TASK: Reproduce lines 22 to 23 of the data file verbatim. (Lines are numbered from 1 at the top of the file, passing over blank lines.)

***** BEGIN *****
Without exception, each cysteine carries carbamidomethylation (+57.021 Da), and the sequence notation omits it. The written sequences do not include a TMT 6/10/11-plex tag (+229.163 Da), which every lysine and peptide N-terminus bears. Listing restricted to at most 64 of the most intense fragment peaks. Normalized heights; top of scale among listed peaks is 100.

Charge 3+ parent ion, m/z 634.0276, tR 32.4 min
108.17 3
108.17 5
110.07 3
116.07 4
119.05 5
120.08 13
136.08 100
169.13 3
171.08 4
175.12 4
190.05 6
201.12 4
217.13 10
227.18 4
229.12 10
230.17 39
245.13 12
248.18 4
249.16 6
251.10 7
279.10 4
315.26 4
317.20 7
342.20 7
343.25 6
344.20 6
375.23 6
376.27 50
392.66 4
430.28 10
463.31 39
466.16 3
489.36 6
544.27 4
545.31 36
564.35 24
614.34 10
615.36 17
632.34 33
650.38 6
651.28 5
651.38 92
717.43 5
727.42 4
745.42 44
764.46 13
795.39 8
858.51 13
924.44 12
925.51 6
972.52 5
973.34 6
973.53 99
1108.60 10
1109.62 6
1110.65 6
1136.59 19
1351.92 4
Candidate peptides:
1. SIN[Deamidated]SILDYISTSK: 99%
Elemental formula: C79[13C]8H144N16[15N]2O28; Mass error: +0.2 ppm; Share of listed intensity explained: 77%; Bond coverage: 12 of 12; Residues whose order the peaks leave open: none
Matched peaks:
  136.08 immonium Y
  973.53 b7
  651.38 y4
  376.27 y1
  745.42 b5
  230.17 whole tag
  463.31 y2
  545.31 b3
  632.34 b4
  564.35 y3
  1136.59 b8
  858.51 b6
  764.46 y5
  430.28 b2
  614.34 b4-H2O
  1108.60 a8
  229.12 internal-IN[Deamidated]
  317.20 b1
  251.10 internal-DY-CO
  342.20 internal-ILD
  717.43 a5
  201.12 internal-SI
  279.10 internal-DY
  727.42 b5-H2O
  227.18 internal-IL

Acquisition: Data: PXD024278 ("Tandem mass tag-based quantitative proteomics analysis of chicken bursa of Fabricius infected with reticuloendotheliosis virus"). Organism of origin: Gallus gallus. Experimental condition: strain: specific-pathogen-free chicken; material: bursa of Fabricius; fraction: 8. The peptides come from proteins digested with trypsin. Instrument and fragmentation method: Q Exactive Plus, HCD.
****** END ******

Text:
251.10 7
279.10 4